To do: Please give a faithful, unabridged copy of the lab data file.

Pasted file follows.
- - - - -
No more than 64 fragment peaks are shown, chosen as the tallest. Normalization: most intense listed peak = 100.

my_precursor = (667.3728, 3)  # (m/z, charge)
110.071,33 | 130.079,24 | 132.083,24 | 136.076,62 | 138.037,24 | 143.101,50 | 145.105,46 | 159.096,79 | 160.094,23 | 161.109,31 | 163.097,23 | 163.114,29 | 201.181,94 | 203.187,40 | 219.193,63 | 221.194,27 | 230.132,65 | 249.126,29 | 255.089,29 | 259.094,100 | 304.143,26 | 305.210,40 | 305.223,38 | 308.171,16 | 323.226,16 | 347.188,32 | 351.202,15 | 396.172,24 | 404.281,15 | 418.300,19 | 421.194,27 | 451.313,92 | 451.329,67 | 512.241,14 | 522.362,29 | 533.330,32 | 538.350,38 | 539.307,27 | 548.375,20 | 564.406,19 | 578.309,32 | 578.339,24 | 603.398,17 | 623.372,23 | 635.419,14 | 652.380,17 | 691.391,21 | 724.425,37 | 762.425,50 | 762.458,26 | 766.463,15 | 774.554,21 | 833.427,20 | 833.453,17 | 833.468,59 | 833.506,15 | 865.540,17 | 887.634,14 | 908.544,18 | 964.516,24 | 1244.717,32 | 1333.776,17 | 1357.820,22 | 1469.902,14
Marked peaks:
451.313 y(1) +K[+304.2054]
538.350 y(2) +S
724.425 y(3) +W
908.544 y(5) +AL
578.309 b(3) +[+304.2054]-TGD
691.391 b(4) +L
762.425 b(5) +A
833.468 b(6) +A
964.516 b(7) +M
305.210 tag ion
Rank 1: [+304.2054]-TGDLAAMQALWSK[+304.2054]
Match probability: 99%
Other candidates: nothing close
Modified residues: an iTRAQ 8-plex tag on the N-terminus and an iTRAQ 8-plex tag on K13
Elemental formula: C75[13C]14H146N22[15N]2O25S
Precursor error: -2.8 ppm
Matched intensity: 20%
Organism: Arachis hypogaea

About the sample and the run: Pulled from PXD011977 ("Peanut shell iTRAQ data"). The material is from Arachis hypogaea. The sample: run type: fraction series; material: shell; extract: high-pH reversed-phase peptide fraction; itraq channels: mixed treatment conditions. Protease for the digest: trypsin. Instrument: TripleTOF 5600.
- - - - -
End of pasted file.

No more than 64 fragment peaks are shown, chosen as the tallest. Normalization: most intense listed peak = 100.

my_precursor = (667.3728, 3)  # (m/z, charge)
110.071,33 | 130.079,24 | 132.083,24 | 136.076,62 | 138.037,24 | 143.101,50 | 145.105,46 | 159.096,79 | 160.094,23 | 161.109,31 | 163.097,23 | 163.114,29 | 201.181,94 | 203.187,40 | 219.193,63 | 221.194,27 | 230.132,65 | 249.126,29 | 255.089,29 | 259.094,100 | 304.143,26 | 305.210,40 | 305.223,38 | 308.171,16 | 323.226,16 | 347.188,32 | 351.202,15 | 396.172,24 | 404.281,15 | 418.300,19 | 421.194,27 | 451.313,92 | 451.329,67 | 512.241,14 | 522.362,29 | 533.330,32 | 538.350,38 | 539.307,27 | 548.375,20 | 564.406,19 | 578.309,32 | 578.339,24 | 603.398,17 | 623.372,23 | 635.419,14 | 652.380,17 | 691.391,21 | 724.425,37 | 762.425,50 | 762.458,26 | 766.463,15 | 774.554,21 | 833.427,20 | 833.453,17 | 833.468,59 | 833.506,15 | 865.540,17 | 887.634,14 | 908.544,18 | 964.516,24 | 1244.717,32 | 1333.776,17 | 1357.820,22 | 1469.902,14
Marked peaks:
451.313 y(1) +K[+304.2054]
538.350 y(2) +S
724.425 y(3) +W
908.544 y(5) +AL
578.309 b(3) +[+304.2054]-TGD
691.391 b(4) +L
762.425 b(5) +A
833.468 b(6) +A
964.516 b(7) +M
305.210 tag ion
Rank 1: [+304.2054]-TGDLAAMQALWSK[+304.2054]
Match probability: 99%
Other candidates: nothing close
Modified residues: an iTRAQ 8-plex tag on the N-terminus and an iTRAQ 8-plex tag on K13
Elemental formula: C75[13C]14H146N22[15N]2O25S
Precursor error: -2.8 ppm
Matched intensity: 20%
Organism: Arachis hypogaea

About the sample and the run: Pulled from PXD011977 ("Peanut shell iTRAQ data"). The material is from Arachis hypogaea. The sample: run type: fraction series; material: shell; extract: high-pH reversed-phase peptide fraction; itraq channels: mixed treatment conditions. Protease for the digest: trypsin. Instrument: TripleTOF 5600.